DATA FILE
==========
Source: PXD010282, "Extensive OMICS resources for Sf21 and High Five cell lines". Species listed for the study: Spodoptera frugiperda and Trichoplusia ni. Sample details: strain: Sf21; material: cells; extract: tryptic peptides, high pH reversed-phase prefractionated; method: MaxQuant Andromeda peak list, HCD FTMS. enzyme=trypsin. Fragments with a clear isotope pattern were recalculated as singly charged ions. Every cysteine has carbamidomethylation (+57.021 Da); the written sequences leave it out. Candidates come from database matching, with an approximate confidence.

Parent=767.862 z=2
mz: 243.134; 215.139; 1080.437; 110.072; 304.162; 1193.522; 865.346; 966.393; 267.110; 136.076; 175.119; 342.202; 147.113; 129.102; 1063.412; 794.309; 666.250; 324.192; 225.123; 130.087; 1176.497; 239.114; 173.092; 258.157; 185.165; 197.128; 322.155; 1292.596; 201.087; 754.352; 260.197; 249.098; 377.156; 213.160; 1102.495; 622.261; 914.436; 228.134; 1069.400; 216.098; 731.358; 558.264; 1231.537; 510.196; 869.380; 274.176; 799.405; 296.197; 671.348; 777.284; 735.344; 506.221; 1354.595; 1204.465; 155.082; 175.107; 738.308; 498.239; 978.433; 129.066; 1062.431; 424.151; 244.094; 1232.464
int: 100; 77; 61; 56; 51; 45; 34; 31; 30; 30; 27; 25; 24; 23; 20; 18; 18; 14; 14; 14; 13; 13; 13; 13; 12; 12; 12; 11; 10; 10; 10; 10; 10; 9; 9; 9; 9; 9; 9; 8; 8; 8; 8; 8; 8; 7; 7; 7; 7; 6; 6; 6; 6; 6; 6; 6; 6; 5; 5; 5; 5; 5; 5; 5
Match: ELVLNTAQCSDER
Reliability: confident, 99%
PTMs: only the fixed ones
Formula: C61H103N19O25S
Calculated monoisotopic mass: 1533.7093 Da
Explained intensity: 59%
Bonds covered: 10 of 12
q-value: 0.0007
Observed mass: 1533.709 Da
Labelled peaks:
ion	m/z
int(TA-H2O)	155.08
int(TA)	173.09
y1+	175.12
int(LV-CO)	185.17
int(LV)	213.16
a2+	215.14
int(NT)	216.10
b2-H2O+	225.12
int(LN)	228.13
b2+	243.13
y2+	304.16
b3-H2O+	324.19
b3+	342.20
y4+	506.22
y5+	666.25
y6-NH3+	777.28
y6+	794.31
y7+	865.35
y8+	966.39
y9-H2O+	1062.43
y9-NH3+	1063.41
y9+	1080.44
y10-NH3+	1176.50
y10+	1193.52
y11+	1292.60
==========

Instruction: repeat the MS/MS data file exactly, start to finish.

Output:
Source: PXD010282, "Extensive OMICS resources for Sf21 and High Five cell lines". Species listed for the study: Spodoptera frugiperda and Trichoplusia ni. Sample details: strain: Sf21; material: cells; extract: tryptic peptides, high pH reversed-phase prefractionated; method: MaxQuant Andromeda peak list, HCD FTMS. enzyme=trypsin. Fragments with a clear isotope pattern were recalculated as singly charged ions. Every cysteine has carbamidomethylation (+57.021 Da); the written sequences leave it out. Candidates come from database matching, with an approximate confidence.

Parent=767.862 z=2
mz: 243.134; 215.139; 1080.437; 110.072; 304.162; 1193.522; 865.346; 966.393; 267.110; 136.076; 175.119; 342.202; 147.113; 129.102; 1063.412; 794.309; 666.250; 324.192; 225.123; 130.087; 1176.497; 239.114; 173.092; 258.157; 185.165; 197.128; 322.155; 1292.596; 201.087; 754.352; 260.197; 249.098; 377.156; 213.160; 1102.495; 622.261; 914.436; 228.134; 1069.400; 216.098; 731.358; 558.264; 1231.537; 510.196; 869.380; 274.176; 799.405; 296.197; 671.348; 777.284; 735.344; 506.221; 1354.595; 1204.465; 155.082; 175.107; 738.308; 498.239; 978.433; 129.066; 1062.431; 424.151; 244.094; 1232.464
int: 100; 77; 61; 56; 51; 45; 34; 31; 30; 30; 27; 25; 24; 23; 20; 18; 18; 14; 14; 14; 13; 13; 13; 13; 12; 12; 12; 11; 10; 10; 10; 10; 10; 9; 9; 9; 9; 9; 9; 8; 8; 8; 8; 8; 8; 7; 7; 7; 7; 6; 6; 6; 6; 6; 6; 6; 6; 5; 5; 5; 5; 5; 5; 5
Match: ELVLNTAQCSDER
Reliability: confident, 99%
PTMs: only the fixed ones
Formula: C61H103N19O25S
Calculated monoisotopic mass: 1533.7093 Da
Explained intensity: 59%
Bonds covered: 10 of 12
q-value: 0.0007
Observed mass: 1533.709 Da
Labelled peaks:
ion	m/z
int(TA-H2O)	155.08
int(TA)	173.09
y1+	175.12
int(LV-CO)	185.17
int(LV)	213.16
a2+	215.14
int(NT)	216.10
b2-H2O+	225.12
int(LN)	228.13
b2+	243.13
y2+	304.16
b3-H2O+	324.19
b3+	342.20
y4+	506.22
y5+	666.25
y6-NH3+	777.28
y6+	794.31
y7+	865.35
y8+	966.39
y9-H2O+	1062.43
y9-NH3+	1063.41
y9+	1080.44
y10-NH3+	1176.50
y10+	1193.52
y11+	1292.60